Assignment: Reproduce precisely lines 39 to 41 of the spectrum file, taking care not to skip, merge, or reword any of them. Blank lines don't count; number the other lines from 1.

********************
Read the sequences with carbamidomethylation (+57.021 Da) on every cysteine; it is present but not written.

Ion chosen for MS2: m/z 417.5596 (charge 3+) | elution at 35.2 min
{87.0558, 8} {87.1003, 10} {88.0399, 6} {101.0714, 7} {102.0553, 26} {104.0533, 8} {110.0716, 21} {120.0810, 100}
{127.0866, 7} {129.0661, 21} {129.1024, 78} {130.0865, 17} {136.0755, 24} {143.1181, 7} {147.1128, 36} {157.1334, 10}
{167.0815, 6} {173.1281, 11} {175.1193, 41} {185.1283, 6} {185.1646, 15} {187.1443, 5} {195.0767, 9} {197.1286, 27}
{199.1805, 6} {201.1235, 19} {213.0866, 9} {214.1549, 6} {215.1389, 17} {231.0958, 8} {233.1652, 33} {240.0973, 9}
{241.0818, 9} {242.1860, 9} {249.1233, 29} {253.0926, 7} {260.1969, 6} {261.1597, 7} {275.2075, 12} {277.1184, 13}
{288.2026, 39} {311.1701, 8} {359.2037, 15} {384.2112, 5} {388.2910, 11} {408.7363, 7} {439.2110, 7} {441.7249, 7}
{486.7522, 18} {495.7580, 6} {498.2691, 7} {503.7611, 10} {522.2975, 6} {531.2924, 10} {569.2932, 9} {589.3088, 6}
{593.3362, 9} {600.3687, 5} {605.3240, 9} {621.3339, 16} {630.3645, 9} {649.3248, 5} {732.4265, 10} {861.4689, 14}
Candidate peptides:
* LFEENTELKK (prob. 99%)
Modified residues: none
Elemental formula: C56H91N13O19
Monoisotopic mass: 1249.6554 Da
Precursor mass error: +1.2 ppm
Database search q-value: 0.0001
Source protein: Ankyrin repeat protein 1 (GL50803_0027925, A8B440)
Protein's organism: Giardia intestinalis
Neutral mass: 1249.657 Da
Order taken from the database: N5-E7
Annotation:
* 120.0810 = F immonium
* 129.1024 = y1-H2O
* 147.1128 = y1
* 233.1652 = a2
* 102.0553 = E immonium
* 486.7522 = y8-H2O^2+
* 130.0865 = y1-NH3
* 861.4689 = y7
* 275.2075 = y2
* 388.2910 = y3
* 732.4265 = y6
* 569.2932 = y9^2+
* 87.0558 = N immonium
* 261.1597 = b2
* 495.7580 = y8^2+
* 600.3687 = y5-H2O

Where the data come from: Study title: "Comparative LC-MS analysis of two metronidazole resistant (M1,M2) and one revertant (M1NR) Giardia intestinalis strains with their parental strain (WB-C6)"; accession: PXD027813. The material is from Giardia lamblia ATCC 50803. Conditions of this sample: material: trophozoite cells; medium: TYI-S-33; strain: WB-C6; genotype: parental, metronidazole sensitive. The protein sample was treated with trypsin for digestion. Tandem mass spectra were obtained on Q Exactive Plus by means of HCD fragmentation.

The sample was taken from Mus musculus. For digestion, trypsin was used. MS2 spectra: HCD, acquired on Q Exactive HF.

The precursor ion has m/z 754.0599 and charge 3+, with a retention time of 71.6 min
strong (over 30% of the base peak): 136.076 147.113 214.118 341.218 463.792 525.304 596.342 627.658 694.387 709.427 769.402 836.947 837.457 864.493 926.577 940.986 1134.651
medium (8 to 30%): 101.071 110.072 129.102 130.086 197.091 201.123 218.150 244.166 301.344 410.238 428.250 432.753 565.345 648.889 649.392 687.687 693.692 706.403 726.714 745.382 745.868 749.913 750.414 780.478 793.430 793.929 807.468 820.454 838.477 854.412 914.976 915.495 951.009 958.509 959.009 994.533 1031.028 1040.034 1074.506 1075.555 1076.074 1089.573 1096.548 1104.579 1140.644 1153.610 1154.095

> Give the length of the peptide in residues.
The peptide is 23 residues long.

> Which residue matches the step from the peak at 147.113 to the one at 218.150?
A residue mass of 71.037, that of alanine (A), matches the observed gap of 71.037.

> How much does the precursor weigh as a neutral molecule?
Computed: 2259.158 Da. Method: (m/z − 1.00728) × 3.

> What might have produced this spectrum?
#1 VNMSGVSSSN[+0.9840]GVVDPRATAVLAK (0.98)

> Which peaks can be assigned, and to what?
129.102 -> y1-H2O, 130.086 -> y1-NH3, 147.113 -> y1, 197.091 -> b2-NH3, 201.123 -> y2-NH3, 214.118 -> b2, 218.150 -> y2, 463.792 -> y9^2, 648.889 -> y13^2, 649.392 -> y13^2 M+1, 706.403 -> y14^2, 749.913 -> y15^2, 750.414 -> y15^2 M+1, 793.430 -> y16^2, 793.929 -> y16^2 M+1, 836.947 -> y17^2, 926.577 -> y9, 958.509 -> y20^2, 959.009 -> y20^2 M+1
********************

Where the data come from: Study title: "Comparative LC-MS analysis of two metronidazole resistant (M1,M2) and one revertant (M1NR) Giardia intestinalis strains with their parental strain (WB-C6)"; accession: PXD027813. The material is from Giardia lamblia ATCC 50803. Conditions of this sample: material: trophozoite cells; medium: TYI-S-33; strain: WB-C6; genotype: parental, metronidazole sensitive. The protein sample was treated with trypsin for digestion. Tandem mass spectra were obtained on Q Exactive Plus by means of HCD fragmentation.

The sample was taken from Mus musculus. For digestion, trypsin was used. MS2 spectra: HCD, acquired on Q Exactive HF.

The precursor ion has m/z 754.0599 and charge 3+, with a retention time of 71.6 min